It does make me wonder whether, in this age of e-mail and on-line polling, it is possible for con organizers to get from attendees, at some quite late stage, a sense of how many people are likely to attend particular panels and to sort out the room allocation in the light of such forecasts. I ask this question naively and in the sure and certain knowledge that there is probably some very good reason why not.
My only other real beef was with the media programmers, who for some reason completely ignored my request to be on media panels as well as civil liberties ones, critical ones, fanfic ones and queer ones. What is the point of filling in a programme participant's form in considerable detail if one section of the programmers are going to ignore your form altogether? When I mentioned my unhappiness about this, I was told that I should have chased them about it - but I had, through friends on the programming committee, and they had chosen to ignore my chasing them.
I don't want to blow my own trumpet, but I am, these days, a moderately important critic of sf and fantastic film and tv whom people might have wanted to hear on my subject. Things go wrong, but it would have been nice for them to acknowledge that mistakes had been made rather than snap at me as if their failure were my fault.
Apart from anything else, I like many other panellists had a book to promote and was on panels on just about every other subject than the subject of my books. I'd like to think that 'From Alien to the Matrix' had a chance of getting a nomination next year and exposure to media fans might have helped that.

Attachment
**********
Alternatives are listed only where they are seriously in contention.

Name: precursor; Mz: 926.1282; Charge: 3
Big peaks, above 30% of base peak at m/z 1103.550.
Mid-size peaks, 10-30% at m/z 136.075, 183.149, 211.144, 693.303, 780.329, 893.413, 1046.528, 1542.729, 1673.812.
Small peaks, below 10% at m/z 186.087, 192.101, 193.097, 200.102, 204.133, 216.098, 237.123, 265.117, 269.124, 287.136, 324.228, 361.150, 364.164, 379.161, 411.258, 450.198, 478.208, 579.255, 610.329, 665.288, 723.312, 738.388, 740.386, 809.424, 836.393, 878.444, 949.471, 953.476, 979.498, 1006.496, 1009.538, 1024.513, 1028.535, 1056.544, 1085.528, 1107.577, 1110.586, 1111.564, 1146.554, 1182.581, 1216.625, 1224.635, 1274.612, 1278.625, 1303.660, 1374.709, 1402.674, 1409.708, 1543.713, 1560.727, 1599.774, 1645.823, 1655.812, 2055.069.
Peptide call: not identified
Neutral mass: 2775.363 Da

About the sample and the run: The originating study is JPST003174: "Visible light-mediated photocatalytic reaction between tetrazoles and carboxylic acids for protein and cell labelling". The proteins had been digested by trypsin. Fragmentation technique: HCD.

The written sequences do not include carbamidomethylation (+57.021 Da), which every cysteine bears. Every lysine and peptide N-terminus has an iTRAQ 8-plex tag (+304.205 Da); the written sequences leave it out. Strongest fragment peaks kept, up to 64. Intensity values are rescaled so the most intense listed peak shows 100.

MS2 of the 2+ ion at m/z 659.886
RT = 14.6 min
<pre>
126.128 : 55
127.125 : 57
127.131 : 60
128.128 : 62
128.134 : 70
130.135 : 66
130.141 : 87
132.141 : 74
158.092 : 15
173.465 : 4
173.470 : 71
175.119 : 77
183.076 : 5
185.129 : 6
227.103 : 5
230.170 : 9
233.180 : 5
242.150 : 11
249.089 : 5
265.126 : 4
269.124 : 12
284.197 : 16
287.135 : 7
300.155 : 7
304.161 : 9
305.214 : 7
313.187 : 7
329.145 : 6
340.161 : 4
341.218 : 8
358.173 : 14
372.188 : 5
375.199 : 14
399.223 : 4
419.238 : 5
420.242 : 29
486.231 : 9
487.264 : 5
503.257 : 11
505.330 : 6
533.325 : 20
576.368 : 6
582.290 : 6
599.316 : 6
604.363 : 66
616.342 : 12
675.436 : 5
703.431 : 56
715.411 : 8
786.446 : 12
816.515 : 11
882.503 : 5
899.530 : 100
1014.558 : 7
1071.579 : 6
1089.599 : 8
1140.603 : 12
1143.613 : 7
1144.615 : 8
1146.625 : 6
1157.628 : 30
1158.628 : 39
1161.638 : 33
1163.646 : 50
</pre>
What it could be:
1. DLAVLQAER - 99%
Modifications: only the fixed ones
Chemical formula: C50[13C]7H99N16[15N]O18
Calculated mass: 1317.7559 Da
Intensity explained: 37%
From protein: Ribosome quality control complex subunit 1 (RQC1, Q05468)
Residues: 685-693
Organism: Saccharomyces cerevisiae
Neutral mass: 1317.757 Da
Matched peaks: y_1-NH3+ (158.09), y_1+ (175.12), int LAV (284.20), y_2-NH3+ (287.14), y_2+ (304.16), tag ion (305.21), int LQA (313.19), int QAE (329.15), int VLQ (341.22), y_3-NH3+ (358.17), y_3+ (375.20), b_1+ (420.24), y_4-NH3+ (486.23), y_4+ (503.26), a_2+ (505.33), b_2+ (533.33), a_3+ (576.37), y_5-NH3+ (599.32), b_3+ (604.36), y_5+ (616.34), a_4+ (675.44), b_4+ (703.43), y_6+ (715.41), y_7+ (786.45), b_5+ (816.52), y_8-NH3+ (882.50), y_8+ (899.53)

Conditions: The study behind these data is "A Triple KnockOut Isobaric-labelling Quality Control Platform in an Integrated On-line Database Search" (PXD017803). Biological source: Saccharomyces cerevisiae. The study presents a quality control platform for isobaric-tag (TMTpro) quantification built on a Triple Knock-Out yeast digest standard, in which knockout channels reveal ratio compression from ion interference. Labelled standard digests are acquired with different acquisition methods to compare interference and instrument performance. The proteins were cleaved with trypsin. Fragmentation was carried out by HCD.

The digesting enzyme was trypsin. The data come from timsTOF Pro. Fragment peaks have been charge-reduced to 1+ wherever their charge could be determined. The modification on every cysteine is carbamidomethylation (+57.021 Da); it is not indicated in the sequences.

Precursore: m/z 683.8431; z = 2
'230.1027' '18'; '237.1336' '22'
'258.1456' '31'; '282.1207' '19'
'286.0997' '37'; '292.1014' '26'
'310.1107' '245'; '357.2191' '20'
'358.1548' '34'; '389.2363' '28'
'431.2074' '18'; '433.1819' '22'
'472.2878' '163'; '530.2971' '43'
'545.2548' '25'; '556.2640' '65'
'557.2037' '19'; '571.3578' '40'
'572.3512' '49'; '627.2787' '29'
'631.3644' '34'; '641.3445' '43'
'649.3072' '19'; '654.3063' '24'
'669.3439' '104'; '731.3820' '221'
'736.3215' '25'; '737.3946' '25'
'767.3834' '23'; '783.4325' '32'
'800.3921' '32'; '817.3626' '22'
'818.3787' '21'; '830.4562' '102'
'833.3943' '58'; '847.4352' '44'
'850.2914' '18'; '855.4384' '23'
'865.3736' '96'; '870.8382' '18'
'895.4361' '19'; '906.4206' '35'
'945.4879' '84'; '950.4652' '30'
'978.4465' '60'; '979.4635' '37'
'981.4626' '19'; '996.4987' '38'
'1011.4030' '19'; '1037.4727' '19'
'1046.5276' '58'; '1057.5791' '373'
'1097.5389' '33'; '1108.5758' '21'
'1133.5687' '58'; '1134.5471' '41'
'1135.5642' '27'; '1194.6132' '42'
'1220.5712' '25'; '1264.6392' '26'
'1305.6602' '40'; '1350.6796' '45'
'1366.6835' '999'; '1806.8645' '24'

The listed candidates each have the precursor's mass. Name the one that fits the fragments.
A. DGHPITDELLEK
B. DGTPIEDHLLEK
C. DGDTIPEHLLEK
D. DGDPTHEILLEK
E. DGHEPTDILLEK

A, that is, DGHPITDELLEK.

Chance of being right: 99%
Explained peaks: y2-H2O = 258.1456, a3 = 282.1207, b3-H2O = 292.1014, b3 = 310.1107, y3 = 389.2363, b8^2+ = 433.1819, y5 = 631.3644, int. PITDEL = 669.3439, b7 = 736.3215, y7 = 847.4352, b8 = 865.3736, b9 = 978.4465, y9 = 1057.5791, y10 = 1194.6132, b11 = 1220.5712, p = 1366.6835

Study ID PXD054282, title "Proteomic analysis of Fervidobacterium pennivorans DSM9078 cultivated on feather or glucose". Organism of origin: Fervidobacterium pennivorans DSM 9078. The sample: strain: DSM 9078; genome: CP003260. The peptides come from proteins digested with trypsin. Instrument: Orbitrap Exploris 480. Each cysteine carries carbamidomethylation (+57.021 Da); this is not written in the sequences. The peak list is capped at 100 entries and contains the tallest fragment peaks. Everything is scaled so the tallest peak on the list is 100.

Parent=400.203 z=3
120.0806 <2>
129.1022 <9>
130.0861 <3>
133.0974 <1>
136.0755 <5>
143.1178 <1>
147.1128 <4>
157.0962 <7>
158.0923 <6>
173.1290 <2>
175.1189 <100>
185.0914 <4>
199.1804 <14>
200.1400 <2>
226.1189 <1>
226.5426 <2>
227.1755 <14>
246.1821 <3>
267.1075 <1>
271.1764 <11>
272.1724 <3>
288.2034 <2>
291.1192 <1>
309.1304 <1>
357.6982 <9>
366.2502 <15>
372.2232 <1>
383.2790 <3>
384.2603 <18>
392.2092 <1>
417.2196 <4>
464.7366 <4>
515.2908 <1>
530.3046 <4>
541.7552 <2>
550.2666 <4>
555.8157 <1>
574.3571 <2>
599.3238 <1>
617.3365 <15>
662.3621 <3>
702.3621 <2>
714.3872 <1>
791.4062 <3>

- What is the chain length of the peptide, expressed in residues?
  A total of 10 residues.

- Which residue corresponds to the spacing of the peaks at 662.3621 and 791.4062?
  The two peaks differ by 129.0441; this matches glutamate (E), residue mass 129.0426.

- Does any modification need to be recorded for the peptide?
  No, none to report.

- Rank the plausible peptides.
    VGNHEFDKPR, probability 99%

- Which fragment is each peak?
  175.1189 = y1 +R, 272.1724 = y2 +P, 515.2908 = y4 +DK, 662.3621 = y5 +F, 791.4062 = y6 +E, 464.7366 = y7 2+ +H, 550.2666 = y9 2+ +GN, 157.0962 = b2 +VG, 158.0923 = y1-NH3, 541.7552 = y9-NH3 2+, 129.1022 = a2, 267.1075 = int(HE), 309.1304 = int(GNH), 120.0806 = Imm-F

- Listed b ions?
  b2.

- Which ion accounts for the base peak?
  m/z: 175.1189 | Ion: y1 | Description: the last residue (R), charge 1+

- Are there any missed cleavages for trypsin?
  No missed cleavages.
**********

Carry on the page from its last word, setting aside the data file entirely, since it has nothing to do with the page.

I will get round to talking about the many excellent panels and parties I did get to in a later post.
Meanwhile, catching up on the news, I see that the Independent picked up on the destruction of all archaeological sites in Mecca on the grounds that to associate e.g. the birth of the prophet with a particular location which Muslims might value for that reason is idolatry in the eyes of the people currently running Wahabism.
The argument is that any construction of the human hand or mind might be worshipped and come between the good Muslim and his God. The trouble is that an obsessive fear of idolatry is itself potentially an object of idolatry when it conflicts with other duties, like solidarity with other believers, or indeed a broader community of humanity. An obsessive fear of idolatry is clearly a construct of the human mind and clearly becomes an end in itself at the expense of true religion. Maybe what Islam needs is not an Enlightenment so much as a heavy dose of its equivalent of scholastic philosophy as turned in on itself by an equivalent of the Jesuits.